Filmed and Edited by Donell Newkirk. Produced by Ben Marino. Footage courtesy of Reuters.
What's becoming clear is that we're in a rapidly escalating trade war, and it's going to take a few months to roll out, if you will. But, President Trump, last night, threatened $200bn in additional Chinese imports that would be subject to a 10% tariff from China if China didn't drop its plans to retaliate against an initial $50bn in imports that were targeted for these tariffs.
This is really, the kind of - the worst case scenario that economists had feared, that we would descend into a series of tit-for-tat tariffs, and that this would destabilise what is one of the most important economic relationships in the world. What comes next? Well, this is going to take a few months to roll out. It took two to three months for the first list of $50bn in US tariffs that the Trump administration rolled out, or, first presented in April, to be finalised. We saw the list just last Friday. It will actually take effect in early July.
They have said that the same process will be used in establishing the list for $200bn in further tariffs. So brace yourself for a long, hot summer.
One of the things that the White House keeps saying is that they think they've got the upper hand in any trade war, and that's very simply because China exported some $500bn in goods to the US last year, and in return, the US exported just a $130bn in merchandise. And that has led to the trade deficit that Donald Trump is trying to close. That means, the White House argues, that they have a lot more Chinese imports that they can target for tariffs, and that the Chinese have a limited playing field if they want to do the same.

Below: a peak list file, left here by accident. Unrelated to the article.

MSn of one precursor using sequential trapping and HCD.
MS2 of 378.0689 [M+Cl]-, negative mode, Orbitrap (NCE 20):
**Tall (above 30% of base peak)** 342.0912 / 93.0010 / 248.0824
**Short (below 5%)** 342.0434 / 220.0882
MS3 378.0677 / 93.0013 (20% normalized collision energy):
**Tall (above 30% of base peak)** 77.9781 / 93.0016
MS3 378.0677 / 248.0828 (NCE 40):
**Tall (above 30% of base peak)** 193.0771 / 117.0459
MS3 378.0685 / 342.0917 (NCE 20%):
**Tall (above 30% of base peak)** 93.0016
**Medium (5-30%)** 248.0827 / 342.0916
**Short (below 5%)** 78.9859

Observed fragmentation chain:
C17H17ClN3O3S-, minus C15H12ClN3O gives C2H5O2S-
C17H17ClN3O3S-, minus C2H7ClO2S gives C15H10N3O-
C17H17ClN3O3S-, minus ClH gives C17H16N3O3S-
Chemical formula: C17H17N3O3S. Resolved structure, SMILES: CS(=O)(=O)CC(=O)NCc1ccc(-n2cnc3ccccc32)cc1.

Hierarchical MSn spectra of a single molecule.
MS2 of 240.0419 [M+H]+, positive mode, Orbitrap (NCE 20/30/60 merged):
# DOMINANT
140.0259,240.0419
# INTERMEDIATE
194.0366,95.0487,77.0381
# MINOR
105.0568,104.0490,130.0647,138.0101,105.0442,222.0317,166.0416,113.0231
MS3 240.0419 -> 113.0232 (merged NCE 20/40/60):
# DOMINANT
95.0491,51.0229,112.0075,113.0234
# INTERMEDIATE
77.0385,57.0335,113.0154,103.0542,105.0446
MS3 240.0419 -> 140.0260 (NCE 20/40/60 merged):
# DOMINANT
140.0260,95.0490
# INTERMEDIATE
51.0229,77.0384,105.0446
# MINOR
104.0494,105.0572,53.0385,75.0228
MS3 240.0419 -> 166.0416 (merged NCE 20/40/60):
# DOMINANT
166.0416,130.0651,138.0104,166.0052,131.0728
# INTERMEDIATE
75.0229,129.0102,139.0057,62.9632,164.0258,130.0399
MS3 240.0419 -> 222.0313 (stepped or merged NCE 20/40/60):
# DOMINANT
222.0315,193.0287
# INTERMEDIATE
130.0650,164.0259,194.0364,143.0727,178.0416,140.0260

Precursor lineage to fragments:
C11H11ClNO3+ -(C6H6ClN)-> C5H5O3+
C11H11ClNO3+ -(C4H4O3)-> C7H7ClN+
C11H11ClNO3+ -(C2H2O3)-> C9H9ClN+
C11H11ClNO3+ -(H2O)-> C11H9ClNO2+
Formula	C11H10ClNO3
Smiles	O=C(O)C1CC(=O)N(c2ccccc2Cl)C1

The problem is that that sort of underestimates the ability of the Chinese authorities to harass US businesses in China, or to take other forms of retaliation. They could use monetary policy to play with the level of the renminbi, the Chinese currency, and that's something we've seen China use in the past to try and gain commercial, or a trade advantage. So, we could see a resumption of that, of some kind of provocative currency policy.
We could also see them use other measures inside China to harass US businesses, sudden tax audits, visits from safety regulators. You could very simply just hold up US parts at the border, and subject them to extra inspections that are kind of cooked up, on the spot, as retaliation.
There's lots more things that China can do to harass the US in return. So, this trade war isn't in the end, going to be simply about tariffs. It's going to be about many other things.